farmers/settlers

by Johanna Smith & Jennifer Winant

describing the life of a settler on the Great Plains.

Life was difficult on the plains because settlers had to face many challenges each day. Building a house was a big challenge for settlers because there was not much wood available. So many families used bricks of sod that were cut out of the ground to build their houses. Even though these houses where cheap to build, they were very small and often very uncomfortable. But the houses provided the shelter that they needed.

Daily chores usually kept pioneers busy during the day. They had to mend their own clothes and hand wash them because they didn't have washing machines. The women usually prepare the meals, grew vegetables, and raised chickens or made butter in order to earn money for their families.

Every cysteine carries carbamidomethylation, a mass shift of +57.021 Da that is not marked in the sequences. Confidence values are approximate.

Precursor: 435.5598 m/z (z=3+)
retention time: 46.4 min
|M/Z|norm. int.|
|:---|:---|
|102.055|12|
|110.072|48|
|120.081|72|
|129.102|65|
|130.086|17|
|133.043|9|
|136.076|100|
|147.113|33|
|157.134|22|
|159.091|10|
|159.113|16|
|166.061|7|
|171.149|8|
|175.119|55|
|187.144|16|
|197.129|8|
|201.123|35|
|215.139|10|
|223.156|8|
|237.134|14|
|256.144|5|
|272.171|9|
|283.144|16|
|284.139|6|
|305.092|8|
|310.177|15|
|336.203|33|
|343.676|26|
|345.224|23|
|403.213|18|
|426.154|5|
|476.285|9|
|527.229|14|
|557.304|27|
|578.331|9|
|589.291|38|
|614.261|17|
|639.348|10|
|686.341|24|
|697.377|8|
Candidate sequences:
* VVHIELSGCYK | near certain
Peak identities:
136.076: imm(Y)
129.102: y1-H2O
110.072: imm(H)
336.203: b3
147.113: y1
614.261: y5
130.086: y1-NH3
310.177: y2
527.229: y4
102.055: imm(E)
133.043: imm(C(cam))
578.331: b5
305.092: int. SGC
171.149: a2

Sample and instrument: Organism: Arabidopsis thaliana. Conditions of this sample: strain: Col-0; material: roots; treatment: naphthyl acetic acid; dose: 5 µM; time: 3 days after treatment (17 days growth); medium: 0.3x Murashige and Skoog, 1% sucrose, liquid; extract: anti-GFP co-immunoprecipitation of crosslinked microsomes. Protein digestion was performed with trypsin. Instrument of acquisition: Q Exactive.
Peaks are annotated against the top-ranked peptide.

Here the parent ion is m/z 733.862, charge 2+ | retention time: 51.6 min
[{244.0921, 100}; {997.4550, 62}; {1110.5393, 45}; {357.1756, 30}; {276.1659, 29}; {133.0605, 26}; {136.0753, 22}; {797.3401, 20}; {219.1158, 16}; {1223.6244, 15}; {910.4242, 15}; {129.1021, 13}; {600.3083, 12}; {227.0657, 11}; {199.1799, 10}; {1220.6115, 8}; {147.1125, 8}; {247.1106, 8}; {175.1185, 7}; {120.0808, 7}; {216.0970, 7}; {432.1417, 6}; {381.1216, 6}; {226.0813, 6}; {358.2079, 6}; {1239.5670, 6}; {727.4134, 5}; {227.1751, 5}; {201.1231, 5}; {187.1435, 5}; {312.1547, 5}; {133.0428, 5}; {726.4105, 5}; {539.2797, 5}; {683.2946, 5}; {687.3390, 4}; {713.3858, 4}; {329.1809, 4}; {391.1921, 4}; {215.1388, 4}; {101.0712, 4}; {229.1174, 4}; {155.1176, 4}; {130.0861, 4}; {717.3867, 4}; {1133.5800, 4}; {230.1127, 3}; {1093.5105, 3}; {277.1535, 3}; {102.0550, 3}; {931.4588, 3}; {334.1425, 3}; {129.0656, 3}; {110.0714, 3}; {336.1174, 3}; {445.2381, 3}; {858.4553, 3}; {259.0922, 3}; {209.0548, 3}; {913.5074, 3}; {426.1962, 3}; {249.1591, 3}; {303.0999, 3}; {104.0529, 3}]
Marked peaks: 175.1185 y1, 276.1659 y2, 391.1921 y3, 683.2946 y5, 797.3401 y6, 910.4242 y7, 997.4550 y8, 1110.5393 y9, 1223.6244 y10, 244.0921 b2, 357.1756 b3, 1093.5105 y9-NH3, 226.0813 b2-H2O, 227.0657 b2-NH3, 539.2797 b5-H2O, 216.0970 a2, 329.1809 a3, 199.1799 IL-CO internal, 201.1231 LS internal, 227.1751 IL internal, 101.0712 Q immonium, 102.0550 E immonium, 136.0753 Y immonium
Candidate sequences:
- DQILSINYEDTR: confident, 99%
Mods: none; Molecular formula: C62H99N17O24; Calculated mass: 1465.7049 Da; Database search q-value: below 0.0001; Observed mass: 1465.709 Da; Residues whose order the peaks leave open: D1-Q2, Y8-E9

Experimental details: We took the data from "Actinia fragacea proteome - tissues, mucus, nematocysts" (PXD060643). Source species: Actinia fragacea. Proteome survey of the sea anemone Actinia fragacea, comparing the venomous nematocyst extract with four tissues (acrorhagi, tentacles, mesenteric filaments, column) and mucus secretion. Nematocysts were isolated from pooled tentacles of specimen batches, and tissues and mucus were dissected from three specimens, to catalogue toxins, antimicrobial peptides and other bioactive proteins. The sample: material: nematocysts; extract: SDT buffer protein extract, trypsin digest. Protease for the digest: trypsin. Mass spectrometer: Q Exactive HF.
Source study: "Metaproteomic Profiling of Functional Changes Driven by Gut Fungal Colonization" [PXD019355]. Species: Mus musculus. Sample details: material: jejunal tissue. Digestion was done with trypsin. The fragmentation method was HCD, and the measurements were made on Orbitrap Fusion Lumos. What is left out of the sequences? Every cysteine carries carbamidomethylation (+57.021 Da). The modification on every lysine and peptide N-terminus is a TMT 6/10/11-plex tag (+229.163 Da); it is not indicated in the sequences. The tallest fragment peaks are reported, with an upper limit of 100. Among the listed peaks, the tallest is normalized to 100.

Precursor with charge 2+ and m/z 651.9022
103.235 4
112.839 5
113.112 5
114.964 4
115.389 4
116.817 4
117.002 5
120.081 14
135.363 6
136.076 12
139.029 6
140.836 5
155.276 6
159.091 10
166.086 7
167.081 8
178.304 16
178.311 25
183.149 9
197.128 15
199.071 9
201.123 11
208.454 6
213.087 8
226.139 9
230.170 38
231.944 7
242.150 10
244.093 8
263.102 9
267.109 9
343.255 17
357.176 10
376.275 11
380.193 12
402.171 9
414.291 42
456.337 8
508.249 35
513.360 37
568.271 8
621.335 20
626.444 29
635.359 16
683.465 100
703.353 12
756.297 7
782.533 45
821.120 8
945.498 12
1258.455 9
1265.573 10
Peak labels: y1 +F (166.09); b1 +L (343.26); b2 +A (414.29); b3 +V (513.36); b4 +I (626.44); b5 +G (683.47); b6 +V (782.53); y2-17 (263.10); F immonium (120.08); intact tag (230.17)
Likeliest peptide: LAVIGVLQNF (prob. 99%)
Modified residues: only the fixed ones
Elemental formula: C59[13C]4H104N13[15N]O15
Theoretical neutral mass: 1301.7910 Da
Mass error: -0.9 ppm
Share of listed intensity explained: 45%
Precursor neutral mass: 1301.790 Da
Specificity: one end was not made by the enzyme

describe the life of farmers on the Great Plains

Farming became a family effort that required everyone to have chores every day. They would raise livestock and work hard in the fields, plowing and planting crops. Farmers also formed communities that allowed everyone to assist each other in times of need. Many pioneer communities established local churches and schools. the churches provided families a place to meet and schools were often built with the help of townspeople. In the schools, all ages of children would learn in the same class and not everyone would have a schoolbook. Since most children needed help out on their farms at home, they would go to school for part of the year. Even though pioneer life was hard at times, the new communities that they established resulted in more people finding West a nice place to live and raise a family